Marc Cooper is right about the sloppiness of the film Power and Terror, but he misses the point in his analysis of Chomsky’s views [“Left-Footed,” January 24–30]. Just because Chinese and Russian regimes murdered more of their own people than we did doesn’t mean we aren’t, as Chomsky says, “one of the worst” when it comes to 2 million to 3 million dead in Vietnam, our brutal behavior in Central America (which Cooper knows all about), not to mention a long history of violent expansionism, gunboat diplomacy, imperialism. We may be subtler than the commies, but once you cross a certain line — say, inviting a death-squad leader to dance at the inaugural ball, as Guatemalan thug Mario Sandoval Alacan did at Reagan’s second — what’s the difference, morally speaking?


Cooper points out that the hijackers weren’t the poor, rising up against oppression. But so what? The American Marines, and the culture they represent, aren’t either. Al Qaeda and Saddam Hussein — wacko fascists that they are — see themselves involved in a long struggle between societies, and believe they must use violence to get what they want. Just like us.

Finally, Cooper predicts that a socialist society in the United States would make the fanatics hate us even more. Does this mean we have to abandon the social safety net? And how does Cooper know this? Is he implicitly agreeing with President Bush’s war cry, “They hate us because we are free”? If so, why don’t they hate Japan, New Zealand, Hong Kong, India, France, Sweden, Canada, etc.? They hate us because we are imperialists disguised as Democrats. The kind of society Chomsky envisions would not use military might, as the U.S. has done for a century, to protect oil. In that case, maybe they wouldn’t hate us.

—Abe Fabrizio Long Beach


So, Sara Catania thinks that outgoing Illinois Governor George Ryan is a hero because he commuted the death sentences of 167 inmates to life! [“The Accidental Hero,” January 17–23]. Considering the acts of brutality of these men, including torture and rape as well as murder, it’s hard to understand Catania’s position. It is impossible to accept it as moral. She says that Ryan is now spoken of in the same breath as the Nobel Peace Prize — along with mass murderer Arafat, no doubt. It is ironic that many of America’s liberals and progressives are out to save the skins of some of the worst killers in the world — Arafat, Saddam Hussein, even the common murderers who have terrorized our own communities.

Catania calls herself a “crime and communities” researcher. Going easy on murderers only endangers the very communities she ostensibly cares about. What next, amnesty for Osama bin Laden?

—Bob Kirk Los Angeles

Re: Steven Mikulan’s “Who Would Jesus Bomb?” [January 24–30]. What an asinine story. Iraq is who he would bomb. The Iraqis are non-believers, and their leader is a tyrant dictator who murders and rapes his own people. He hates Christianity and the Jews. He does not believe in the fact that Jesus died on the cross as a substitute for all of the human race. The article is written by a person who knows little about Bible doctrine, which is the reason our country was punished on 9/11. He can find out the truth at www.berachah.org. This thinking is killing our country, just as it did Rome. President Bush is a believer in God and an excellent leader. Liberalism is killing the country also.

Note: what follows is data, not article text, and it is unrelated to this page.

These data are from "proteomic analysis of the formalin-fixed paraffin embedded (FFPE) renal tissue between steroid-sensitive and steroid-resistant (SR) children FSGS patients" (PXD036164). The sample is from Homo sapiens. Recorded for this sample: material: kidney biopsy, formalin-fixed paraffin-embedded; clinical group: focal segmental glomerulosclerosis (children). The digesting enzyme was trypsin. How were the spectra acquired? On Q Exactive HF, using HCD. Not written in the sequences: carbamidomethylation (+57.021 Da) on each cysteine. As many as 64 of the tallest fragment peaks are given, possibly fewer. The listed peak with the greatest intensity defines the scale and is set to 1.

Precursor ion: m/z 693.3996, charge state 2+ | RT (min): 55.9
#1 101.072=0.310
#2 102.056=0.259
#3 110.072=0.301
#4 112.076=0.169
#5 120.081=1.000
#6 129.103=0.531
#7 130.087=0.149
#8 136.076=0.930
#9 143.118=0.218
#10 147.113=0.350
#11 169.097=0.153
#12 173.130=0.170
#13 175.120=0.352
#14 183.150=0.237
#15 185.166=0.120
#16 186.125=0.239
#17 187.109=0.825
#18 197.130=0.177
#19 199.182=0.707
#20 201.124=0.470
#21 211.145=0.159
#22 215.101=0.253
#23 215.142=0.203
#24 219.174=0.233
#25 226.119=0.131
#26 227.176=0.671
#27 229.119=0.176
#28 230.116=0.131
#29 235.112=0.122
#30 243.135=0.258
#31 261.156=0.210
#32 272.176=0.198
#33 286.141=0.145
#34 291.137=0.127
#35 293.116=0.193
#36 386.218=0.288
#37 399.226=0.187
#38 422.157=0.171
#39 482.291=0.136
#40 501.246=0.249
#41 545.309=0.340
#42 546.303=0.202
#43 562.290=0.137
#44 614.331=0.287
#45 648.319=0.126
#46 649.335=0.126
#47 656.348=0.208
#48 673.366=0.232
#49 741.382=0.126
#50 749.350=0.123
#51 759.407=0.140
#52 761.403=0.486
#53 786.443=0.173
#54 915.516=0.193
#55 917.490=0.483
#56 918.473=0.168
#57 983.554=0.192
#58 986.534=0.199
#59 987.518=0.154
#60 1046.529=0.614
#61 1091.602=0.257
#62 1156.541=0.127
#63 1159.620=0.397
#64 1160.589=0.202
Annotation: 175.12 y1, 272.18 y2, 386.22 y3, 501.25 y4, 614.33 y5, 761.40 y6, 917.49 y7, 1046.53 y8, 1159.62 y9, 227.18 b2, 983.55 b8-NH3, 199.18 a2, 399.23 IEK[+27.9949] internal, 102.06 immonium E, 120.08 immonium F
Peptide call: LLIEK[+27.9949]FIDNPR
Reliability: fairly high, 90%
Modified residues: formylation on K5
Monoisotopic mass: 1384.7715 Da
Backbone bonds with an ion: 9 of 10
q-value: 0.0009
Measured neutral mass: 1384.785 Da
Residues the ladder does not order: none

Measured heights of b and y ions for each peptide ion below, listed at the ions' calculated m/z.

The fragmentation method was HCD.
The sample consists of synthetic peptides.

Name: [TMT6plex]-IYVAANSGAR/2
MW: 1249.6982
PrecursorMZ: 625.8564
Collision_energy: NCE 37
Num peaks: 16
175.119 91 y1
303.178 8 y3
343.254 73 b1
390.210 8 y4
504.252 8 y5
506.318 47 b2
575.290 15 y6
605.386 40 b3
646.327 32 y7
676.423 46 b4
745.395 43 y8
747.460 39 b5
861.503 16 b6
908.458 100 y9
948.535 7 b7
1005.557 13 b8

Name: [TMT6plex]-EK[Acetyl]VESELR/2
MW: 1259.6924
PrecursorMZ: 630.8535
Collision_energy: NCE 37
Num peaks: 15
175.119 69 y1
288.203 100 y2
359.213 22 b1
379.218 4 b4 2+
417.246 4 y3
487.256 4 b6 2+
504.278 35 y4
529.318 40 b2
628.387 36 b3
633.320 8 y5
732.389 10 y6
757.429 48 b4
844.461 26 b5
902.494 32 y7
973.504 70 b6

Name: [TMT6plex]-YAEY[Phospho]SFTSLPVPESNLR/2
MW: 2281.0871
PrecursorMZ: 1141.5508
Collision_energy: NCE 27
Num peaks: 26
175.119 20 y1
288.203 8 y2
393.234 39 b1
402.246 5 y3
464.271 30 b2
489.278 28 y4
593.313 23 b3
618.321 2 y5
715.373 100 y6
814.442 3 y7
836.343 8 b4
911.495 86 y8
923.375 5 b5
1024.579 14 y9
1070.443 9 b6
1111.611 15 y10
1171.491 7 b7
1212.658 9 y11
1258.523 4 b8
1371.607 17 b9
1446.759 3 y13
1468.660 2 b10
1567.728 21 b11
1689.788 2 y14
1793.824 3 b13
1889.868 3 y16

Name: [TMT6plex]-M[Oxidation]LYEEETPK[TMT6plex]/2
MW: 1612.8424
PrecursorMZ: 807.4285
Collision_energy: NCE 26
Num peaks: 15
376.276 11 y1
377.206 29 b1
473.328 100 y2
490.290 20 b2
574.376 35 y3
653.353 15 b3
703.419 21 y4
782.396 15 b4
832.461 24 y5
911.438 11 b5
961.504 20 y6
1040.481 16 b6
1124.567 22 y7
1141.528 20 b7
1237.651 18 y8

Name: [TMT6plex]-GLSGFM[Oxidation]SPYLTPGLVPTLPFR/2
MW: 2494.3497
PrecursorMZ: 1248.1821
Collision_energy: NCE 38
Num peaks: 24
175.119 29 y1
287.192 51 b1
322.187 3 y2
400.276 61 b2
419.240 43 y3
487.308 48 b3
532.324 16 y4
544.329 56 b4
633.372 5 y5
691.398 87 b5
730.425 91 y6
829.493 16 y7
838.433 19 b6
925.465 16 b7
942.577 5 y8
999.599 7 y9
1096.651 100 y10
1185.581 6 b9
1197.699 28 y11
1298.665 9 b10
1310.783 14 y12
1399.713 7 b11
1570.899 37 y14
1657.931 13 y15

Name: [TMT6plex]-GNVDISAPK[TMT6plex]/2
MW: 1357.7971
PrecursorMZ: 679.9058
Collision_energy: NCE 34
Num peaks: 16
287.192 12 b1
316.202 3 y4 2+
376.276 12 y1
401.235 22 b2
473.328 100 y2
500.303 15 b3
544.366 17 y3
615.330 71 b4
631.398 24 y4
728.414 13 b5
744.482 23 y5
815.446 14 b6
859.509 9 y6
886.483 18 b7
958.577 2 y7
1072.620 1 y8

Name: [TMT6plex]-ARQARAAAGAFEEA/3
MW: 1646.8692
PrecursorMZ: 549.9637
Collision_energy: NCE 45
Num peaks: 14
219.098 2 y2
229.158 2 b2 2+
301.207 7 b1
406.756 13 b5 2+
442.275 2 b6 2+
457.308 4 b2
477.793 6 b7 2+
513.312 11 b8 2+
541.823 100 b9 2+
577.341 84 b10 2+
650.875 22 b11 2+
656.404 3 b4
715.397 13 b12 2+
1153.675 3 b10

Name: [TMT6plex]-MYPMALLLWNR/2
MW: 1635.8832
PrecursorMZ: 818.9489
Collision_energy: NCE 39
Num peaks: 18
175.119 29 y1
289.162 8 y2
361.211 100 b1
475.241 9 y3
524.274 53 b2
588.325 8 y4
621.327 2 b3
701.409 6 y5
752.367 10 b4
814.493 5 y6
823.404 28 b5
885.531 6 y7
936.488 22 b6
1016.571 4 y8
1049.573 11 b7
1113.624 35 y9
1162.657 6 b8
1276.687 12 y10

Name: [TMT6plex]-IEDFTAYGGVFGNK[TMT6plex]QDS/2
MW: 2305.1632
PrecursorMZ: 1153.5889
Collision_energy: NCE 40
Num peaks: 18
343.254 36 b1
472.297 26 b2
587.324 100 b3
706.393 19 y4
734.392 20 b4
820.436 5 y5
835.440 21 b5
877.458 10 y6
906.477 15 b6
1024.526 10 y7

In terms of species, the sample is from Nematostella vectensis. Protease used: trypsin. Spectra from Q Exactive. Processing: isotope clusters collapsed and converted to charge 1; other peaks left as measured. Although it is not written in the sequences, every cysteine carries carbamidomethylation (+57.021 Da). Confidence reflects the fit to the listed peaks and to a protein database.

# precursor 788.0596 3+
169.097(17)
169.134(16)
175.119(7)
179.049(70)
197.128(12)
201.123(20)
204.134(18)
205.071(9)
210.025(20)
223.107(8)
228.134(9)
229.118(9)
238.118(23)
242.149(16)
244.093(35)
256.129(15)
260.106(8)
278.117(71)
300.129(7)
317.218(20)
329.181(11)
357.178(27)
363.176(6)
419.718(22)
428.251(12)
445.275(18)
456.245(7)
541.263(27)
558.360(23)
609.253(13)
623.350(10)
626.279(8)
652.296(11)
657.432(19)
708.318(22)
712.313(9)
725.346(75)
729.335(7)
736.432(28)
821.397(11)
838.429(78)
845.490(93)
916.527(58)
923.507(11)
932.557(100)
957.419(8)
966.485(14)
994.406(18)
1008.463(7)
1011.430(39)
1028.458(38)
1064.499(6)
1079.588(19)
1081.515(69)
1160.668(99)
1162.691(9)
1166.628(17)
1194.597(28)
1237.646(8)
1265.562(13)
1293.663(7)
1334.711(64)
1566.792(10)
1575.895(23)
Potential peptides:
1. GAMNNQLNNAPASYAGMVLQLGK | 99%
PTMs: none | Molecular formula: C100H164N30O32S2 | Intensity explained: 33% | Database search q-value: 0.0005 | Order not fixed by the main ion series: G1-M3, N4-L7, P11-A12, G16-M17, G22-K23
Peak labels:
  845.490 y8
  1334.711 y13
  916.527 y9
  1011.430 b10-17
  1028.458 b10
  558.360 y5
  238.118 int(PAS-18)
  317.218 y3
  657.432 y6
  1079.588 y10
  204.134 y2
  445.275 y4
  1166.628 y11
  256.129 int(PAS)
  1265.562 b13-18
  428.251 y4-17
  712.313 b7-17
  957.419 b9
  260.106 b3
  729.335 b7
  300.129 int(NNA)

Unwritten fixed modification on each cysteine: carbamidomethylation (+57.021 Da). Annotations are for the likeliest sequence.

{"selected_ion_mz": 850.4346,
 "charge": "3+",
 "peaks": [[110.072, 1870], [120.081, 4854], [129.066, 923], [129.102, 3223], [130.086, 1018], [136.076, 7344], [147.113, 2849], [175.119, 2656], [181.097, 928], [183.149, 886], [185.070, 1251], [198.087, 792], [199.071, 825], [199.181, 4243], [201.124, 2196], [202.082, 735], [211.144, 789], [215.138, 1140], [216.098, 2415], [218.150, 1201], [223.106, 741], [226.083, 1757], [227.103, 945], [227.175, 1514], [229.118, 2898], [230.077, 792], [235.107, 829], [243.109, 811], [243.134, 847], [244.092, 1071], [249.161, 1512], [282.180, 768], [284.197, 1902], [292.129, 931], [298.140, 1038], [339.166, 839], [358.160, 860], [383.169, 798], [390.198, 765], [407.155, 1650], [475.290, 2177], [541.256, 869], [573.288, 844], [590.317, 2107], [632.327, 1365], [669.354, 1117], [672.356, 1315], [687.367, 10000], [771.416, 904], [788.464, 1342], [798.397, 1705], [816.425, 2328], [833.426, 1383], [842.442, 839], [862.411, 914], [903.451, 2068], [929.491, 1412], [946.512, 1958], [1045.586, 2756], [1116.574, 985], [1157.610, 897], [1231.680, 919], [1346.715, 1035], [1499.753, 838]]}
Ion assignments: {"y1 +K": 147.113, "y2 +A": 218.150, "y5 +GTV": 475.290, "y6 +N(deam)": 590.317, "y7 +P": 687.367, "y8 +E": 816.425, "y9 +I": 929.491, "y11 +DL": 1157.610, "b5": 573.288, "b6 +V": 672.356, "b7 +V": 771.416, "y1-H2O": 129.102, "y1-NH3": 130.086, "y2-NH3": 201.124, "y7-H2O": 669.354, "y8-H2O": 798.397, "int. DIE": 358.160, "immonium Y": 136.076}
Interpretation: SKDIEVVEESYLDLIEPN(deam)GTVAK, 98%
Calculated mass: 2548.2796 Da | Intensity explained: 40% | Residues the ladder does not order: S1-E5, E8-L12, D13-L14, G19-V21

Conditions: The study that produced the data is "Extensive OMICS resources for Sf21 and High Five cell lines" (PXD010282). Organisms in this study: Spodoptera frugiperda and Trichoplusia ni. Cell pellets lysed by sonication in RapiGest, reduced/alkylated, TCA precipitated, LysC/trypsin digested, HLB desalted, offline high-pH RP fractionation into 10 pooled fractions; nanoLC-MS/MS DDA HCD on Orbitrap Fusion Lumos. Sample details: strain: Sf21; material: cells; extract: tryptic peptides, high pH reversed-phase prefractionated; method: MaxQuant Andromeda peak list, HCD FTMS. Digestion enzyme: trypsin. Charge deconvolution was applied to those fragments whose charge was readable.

—Brad Wilson Muncie, Indiana


Had Doug Ireland taken the time to research his article “I’m Linda, Fly Me” [January 17–23] like a professional journalist, he would have known that Northwest Airlines not only was nowhere near bankruptcy, but has beaten analysts’ expectations continually over the last eight years. Northwest has been among the most profitable of the five major airlines in the U.S.

—Per Hampton Hollywood


I have no words to express my admiration for Marc Cooper’s article “The Real Thing” [Dissonance, January 31–February 6]. It’s an incredible relief to realize there are still people who can see where the Bush administration’s arrogant and ignorant attitude toward the rest of the world is taking us. Does anyone else see in his face the pure fear that I see? He is a scared child — with a loaded gun.

—Marcelo Coelho Los Angeles


I was present at Ronnie Mack’s last Barn Dance, reviewed by Jonny Whiteside in the current Live in L.A. column [January 31–February 6]. I was truly dumbfounded by Whiteside’s assault on Randy Weeks’ performance, which read like a personal attack. My friends and I had a good time listening and dancing in the aisles to Mr. Weeks and band. Whiteside should keep his angst, frustration and jealousy (that’s what it sounds like to me) to himself and let those of us with good taste enjoy ourselves. Perhaps the reference to a “sun-dried mud pie” was really just a reflection he saw in the mirror while shaving.


—W. Kessler Venice


Brendan Bernhard’s story on the miniseries Crime and Punishment [“Students Against Old Ladies,” Box Populi, January 24–30] comes with a photo of the actress playing Sonya. The caption says that it is Kate Ashfield, but I’m quite sure it is actually Lara Belmont.

—Steve Cindoyan Fairfax Station, Virginia